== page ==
NYT Crossword Answers: “Carrying the Banner” Musical

PUZZLE TUESDAY – Congratulations to Kate Schutzengel on her New York Times Crossword debut. It’s our fifth debut of the year, and it’s silly (in the best possible way)! Before I get into the subject, however, I want to discuss an index convention that can be particularly confusing for new solvers.

Specifically, the use of “it” in crossword clues (as in the clue for 20A: “That’s ‘the word'”). A vast majority of crossword clues do not directly refer to their entry, simply offering a definition of the entry (or a pun, or a blank fill, etc.) without any sort of meta, conscious acknowledgment of itself from the entrance itself. But clues that use “that” as we see in 20A (or 10D) explicitly refer to the word the clue is about.

I wanted to highlight this style of clue only because it may leave new solvers scratching their heads, wondering why this clue is written as a complete sentence while the others are not. By contrast, consider 8D: “College Job Security” – why was it this clue is not written as “It’s college job security”?

I think there are two reasons why constructors use the “it” subscript convention. First, to create a bit of variety in the voice of the hints – mixing it up a bit keeps solvers engaged and on their toes. Second, to allow for a particular type of pun or misdirection.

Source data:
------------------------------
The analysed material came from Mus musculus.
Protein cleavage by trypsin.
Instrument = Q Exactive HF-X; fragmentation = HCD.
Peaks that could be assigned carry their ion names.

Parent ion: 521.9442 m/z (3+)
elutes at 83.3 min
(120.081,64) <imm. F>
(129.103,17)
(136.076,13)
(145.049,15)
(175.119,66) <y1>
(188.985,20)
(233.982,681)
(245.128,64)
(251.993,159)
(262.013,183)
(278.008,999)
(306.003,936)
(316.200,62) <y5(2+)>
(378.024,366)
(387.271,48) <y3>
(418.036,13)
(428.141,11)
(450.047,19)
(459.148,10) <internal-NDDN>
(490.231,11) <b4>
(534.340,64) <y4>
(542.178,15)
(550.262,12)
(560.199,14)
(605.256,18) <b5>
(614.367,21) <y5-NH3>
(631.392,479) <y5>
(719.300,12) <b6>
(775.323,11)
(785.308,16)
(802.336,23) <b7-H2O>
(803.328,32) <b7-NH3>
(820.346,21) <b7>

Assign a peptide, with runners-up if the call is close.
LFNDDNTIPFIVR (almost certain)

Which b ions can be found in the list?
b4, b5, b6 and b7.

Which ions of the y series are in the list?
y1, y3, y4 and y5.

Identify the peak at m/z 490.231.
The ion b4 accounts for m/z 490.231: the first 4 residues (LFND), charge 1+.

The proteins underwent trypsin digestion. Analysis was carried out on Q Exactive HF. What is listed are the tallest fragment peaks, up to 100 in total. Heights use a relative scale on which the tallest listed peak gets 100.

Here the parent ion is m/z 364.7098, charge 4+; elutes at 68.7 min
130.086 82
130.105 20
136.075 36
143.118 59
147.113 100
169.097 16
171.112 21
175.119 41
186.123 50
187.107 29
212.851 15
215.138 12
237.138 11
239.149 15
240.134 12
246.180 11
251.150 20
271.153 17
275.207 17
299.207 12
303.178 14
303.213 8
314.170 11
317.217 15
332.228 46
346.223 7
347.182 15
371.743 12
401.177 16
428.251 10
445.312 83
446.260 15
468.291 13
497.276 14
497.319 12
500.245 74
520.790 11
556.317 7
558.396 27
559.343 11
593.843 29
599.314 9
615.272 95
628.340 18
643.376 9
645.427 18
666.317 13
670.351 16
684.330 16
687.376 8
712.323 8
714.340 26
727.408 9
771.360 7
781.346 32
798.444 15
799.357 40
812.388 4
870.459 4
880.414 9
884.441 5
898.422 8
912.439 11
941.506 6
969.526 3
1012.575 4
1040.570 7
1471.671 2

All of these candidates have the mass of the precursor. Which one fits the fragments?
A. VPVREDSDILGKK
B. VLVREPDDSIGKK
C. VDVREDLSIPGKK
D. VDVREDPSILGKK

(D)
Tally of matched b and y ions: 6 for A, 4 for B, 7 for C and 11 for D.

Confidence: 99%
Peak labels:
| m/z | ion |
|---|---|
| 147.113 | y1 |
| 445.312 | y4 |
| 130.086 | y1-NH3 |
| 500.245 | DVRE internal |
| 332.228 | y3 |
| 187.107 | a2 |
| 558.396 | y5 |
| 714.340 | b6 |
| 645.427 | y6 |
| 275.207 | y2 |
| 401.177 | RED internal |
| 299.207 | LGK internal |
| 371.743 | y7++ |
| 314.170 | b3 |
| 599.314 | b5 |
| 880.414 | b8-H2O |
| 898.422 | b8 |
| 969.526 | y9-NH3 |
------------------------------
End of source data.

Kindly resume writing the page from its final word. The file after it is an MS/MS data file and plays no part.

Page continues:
(Spoiler alert for 10D!)

For example, in the clue for 10D (“It can be found above the mantle”), using “it” – instead of saying “layer” which “can be found above the mantle” – preserves some ambiguity. This creates a chance to play on the word “mantle”, which could be a layer of dirt (the correct reading) or a shelf above a fireplace (the wrong direction).

So when you see a complete sentence with an “it”, just remember: that’s the word!

20A. To expand on the above explanation a bit, “That’s ‘the word'” is the clue for MUM, alluding to the phrase “mommy is the word”, which means “don’t tell anyone!”

28A. A “drifting sheet” is an ice shelf in the sense that an ice sheet is a drifting sheet of ice.

50A. The “Org. which creates the GRE” is ETS The letters in GRE stand for “Graduate Record Examination”, so this use of an abbreviation tells you that the entry will also be an abbreviation. ETS is short for “Educational Testing Service “, which creates and administers the graduate school admission test.

53A. “The Musical ‘Carrying the Banner'” is NEWSIES – please enjoy this video of a performance of “Carrying the Banner” from the 1992 film “NEWSIES”.

60A. The “go-between” in the “Sigma/upsilon go-between” index is TAU, which is the letter that literally goes between sigma and upsilon in the Greek alphabet.

2D. I can’t read the sentence “Isn’t it special?” without hearing it in the voice of the Lady of the Church “SNL”. With quoted phrases like this, you’ll usually need to identify another colloquial phrase that means the same thing. In this case, the equally sardonic “HOW NICE” fits the bill.

9D. The question mark in “Cash-out spot?” lets you know there’s a bit of pun involved: a “pick-up point” is not a place to withdraw cash, like poker chips, but rather a place where cash fate — an ATM.